First impressions are huge and whatever early impression your SaaS tool makes will drive the motivation towards buy-in going forward. So, what are your options when you need every employee onboard with a new SaaS tool? How can you work with leadership and your vendor to accelerate the spread of a SaaS tool within your company? Most importantly, what’s the right approach when you’re faced with employees struggling with change?

The wrong answers to these questions could deliver a death blow for fast adoption, leaving you flat footed with a discouraged team and without a solution.


How to Drive Widespread Adoption

Choose the Right Tools

For any problem you’re trying to solve with SaaS, there are probably multiple solutions for you to choose from. When comparing similar solutions, keep two things top of mind:

  • Is the tool industry specific
  • How quickly can your team use it

First, Is the tool built for you or is it built for the broad market?  It’s almost always the right move to go for the industry-specific tool.  Vendors in your industry speak your language, understand your business problems and desired outcomes, and will be more likely to act on your feedback and feature requests, giving you greater opportunity to shape the tool for your needs. If there are comparable tools with comparable features, going with the MSP-specific solution is a no brainer.

Second, be proactive in countering tool fatigue. Much of the software you truly need already exists: Office 365, GSuite, Teams, Slack. This is where users are already spending time.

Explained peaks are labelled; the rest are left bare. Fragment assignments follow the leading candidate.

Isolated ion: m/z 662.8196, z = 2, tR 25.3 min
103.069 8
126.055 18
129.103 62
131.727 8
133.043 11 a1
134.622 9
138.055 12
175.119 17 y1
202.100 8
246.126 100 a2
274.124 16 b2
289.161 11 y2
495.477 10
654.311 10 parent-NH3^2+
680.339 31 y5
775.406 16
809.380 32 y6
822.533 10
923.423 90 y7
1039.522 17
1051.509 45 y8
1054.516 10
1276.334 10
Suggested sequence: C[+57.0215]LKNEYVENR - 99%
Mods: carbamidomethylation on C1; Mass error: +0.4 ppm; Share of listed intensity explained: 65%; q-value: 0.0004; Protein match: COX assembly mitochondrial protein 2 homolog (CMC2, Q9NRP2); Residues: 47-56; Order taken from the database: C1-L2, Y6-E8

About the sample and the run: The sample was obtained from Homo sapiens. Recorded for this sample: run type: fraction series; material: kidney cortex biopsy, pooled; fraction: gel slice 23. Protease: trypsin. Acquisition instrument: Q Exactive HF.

Look for tools that embed or layer into your existing processes and systems. Make it easy for them to adapt.

Third, weigh their UX. If a tool does exactly what you need it to do but it feels clunky and poorly designed, you won’t see efficiency or effective deployment when your team ultimately hates working with it. Probably rings a bell, doesn’t it?

Lastly, how much time will it take to onboard the average employee? If it has extensive training programs and a lot of digital resources/tutorials, it will likely take more time and effort to learn the tool, making the tool susceptible to pushback. Additionally, look at what sort of support is available from the vendor. Will it be easy for your team to get help when, where, and how they need it? 

Communicate Change Management

The role of management in any situation is that of motivation. It’s your duty to help your team cross new bridges despite their tendency to look back. Best way to get them moving forward? Ready them for the other side. Communicate how to get there and why it’s going to be better.

For adoption to spread you need an effective internal marketing plan that will help ingrain these habits into people’s workflows. This is where you address the how and why:

  • Why will using this product benefit them?
  • How can they be successful using this tool?
  • How is this going to make their job easier/better?
  • Why is this better than the old way?
  • What do they need to do to start using it?

Think about what triggered the need for the tool in the first place. Are you struggling to train new or inexperienced managers? Are you growing too fast and need more effective systems in place to scale? Are you experiencing low engagement levels? Be genuine in what you expect the new tool to do for the organization and for them, and don’t focus solely on the practical uses, find fun ways to get your people excited about using the tool and your adoption rate will increase.

For example, even if you know introducing continuous feedback will help solve several overarching problems, culture change is a long-term benefit that will take time to implement and be felt by the team. Instead of selling the idealized result, start by focusing on a couple more immediate and specific pain points and explain why it’s critical to address it now. For example, ask weekly employee surveys that will form the foundation for tomorrow’s continuous feedback culture.

Strety Users: Use our customizable email templates to internally communicate what Strety is, what it does, how everyone benefits, and next steps all before you launch and increase your odds for faster adoption. 

Encourage Participation